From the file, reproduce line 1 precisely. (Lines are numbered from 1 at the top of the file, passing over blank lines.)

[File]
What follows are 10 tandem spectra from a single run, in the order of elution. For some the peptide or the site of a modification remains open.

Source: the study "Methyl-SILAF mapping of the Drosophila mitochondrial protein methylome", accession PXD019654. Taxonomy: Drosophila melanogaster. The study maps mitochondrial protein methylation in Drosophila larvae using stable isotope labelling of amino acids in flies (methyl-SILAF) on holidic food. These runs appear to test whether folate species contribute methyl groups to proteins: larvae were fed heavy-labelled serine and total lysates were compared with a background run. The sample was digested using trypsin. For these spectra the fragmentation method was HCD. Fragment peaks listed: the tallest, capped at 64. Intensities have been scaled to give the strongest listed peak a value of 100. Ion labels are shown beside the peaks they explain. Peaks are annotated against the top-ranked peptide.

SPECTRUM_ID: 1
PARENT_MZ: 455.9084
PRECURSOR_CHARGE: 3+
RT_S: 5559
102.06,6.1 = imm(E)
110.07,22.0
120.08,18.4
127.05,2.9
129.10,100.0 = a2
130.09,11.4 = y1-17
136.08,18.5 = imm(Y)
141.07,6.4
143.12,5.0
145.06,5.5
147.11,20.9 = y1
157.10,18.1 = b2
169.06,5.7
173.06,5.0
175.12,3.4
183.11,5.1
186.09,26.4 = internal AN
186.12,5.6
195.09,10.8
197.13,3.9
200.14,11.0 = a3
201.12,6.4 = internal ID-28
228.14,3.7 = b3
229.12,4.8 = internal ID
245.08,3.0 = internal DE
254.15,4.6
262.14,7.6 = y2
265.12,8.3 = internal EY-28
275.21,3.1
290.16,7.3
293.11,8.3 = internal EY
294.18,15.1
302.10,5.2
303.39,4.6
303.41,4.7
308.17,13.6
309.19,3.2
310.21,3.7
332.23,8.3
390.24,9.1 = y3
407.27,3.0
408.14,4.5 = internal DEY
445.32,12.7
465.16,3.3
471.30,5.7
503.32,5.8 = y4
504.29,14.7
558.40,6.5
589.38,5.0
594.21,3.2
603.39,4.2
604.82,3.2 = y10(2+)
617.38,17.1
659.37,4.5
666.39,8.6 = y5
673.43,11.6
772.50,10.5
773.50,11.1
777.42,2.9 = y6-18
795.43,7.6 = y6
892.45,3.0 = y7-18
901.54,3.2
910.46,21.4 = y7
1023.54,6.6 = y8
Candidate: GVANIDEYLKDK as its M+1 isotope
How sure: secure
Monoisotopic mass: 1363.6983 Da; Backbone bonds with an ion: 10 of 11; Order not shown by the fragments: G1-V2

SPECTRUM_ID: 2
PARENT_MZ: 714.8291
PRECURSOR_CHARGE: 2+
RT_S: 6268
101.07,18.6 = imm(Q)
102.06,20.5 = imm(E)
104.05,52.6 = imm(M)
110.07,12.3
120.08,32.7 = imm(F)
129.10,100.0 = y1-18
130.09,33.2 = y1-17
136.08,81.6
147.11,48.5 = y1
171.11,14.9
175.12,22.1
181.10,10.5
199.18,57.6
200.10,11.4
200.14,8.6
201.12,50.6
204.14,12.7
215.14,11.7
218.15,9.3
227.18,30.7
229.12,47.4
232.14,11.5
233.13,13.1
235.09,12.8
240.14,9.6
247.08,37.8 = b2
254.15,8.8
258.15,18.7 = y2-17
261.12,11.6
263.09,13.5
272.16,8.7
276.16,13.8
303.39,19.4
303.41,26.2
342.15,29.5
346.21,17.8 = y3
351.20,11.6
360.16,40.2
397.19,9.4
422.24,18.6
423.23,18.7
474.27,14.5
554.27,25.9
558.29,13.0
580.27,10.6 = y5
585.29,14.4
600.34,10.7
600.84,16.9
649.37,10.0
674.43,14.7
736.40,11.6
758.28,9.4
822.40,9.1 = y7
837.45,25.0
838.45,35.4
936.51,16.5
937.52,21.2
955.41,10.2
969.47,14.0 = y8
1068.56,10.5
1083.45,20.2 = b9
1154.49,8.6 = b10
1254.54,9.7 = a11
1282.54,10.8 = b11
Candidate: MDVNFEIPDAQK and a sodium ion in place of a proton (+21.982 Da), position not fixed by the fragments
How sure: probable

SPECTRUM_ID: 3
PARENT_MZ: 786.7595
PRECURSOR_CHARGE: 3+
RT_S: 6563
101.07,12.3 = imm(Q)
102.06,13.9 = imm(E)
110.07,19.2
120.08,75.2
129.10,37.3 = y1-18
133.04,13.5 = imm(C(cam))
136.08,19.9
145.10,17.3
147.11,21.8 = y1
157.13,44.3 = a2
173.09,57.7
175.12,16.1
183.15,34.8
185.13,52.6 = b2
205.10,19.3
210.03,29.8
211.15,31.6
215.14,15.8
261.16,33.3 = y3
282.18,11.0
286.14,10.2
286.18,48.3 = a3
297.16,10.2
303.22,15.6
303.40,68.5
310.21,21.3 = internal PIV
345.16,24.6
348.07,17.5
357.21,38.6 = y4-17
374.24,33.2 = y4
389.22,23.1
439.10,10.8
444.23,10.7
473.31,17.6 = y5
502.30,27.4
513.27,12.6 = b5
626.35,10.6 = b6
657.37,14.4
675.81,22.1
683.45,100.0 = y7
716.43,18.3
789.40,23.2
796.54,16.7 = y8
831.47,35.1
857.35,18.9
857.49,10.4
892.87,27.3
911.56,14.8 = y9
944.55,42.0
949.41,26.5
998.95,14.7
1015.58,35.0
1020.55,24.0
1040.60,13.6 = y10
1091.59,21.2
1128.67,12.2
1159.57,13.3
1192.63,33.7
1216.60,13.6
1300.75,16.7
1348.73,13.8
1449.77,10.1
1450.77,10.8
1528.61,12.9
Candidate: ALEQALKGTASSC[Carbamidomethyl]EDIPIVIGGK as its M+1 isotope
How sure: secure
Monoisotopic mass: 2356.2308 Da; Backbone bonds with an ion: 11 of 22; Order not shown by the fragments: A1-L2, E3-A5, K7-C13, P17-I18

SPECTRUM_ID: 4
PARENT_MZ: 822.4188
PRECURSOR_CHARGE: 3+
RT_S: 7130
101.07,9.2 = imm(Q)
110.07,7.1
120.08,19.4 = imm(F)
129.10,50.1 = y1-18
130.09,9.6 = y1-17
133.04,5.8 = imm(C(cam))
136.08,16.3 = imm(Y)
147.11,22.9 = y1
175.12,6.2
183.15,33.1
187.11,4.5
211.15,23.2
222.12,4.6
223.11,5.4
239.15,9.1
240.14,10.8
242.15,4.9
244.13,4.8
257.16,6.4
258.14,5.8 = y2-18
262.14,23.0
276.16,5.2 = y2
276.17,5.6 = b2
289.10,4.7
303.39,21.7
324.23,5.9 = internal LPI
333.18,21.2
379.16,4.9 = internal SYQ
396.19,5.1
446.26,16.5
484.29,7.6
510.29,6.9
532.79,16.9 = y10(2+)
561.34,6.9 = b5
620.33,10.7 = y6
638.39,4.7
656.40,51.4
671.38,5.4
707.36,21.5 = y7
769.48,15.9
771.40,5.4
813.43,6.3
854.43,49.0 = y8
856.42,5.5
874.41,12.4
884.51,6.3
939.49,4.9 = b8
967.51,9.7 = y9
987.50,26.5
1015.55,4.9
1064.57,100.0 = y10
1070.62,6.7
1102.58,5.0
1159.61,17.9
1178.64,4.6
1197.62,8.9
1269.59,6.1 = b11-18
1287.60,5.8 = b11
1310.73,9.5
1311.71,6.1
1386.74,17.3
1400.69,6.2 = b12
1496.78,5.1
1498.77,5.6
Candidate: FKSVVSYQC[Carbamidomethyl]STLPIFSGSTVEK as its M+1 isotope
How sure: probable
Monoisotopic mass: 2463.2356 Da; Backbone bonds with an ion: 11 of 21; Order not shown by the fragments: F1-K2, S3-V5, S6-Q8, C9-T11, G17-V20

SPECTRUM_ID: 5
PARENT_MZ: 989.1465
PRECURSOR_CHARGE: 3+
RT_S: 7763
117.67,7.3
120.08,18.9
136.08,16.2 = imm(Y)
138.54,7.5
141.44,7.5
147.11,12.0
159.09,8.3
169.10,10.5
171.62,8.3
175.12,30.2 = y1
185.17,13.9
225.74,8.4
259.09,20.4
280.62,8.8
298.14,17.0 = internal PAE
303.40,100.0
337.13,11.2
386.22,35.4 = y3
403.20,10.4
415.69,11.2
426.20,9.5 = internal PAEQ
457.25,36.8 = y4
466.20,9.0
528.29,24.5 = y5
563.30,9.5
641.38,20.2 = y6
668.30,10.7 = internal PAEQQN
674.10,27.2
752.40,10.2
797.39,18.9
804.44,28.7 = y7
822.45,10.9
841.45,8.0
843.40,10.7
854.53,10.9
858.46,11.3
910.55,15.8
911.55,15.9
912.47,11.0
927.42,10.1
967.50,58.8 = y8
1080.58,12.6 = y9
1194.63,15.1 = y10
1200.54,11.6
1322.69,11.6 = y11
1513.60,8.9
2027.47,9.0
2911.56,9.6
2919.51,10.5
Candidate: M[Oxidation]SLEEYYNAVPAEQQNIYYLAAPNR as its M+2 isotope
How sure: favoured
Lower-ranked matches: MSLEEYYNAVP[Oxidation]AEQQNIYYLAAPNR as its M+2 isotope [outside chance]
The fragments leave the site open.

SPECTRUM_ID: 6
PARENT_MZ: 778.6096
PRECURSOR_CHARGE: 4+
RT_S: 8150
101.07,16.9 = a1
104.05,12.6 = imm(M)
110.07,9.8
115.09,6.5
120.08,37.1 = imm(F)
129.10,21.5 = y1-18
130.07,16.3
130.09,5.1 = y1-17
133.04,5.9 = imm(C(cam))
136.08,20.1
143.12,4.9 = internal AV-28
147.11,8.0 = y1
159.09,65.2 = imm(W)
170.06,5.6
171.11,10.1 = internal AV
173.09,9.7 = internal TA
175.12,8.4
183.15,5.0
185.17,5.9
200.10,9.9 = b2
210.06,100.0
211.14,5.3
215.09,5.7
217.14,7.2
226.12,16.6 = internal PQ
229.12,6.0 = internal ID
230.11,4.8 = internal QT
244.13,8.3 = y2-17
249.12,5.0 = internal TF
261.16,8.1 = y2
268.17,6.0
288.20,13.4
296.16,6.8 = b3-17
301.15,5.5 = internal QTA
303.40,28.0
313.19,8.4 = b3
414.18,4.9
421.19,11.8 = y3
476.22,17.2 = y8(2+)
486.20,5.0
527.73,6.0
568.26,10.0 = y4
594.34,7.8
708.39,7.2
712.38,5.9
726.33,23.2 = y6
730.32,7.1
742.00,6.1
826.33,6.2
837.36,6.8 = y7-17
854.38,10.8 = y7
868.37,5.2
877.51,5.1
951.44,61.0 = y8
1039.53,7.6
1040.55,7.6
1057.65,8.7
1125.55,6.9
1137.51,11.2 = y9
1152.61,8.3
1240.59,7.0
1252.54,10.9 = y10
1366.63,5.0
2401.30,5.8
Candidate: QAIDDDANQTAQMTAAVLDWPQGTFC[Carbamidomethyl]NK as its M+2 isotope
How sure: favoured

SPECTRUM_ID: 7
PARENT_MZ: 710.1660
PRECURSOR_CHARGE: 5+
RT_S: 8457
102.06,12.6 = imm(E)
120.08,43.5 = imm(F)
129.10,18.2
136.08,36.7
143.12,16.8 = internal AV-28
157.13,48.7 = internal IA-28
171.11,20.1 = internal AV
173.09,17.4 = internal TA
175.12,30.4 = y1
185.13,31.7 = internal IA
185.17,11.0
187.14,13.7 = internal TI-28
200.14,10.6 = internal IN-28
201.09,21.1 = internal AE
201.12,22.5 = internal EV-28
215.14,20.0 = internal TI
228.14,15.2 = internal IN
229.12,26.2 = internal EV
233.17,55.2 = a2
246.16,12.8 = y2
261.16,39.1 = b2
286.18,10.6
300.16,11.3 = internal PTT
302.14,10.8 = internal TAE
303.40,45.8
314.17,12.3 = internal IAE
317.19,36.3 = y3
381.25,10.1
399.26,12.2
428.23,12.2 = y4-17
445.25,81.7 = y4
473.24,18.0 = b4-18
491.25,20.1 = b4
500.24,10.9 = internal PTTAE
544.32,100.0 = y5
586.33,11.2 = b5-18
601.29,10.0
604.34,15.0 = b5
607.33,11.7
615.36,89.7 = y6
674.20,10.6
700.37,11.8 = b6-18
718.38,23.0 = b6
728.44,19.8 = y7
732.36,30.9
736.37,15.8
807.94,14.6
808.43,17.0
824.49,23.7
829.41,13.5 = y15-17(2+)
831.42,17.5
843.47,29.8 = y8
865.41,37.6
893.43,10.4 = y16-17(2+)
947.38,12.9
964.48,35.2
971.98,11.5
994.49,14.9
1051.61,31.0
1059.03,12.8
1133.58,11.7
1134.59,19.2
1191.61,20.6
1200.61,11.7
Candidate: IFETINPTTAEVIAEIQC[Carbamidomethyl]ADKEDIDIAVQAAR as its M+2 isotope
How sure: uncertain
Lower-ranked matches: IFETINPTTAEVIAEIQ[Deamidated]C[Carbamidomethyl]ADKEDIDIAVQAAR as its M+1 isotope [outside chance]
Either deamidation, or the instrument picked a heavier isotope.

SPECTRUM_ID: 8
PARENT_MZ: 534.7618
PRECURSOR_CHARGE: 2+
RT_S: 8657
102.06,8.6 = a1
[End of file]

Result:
What follows are 10 tandem spectra from a single run, in the order of elution. For some the peptide or the site of a modification remains open.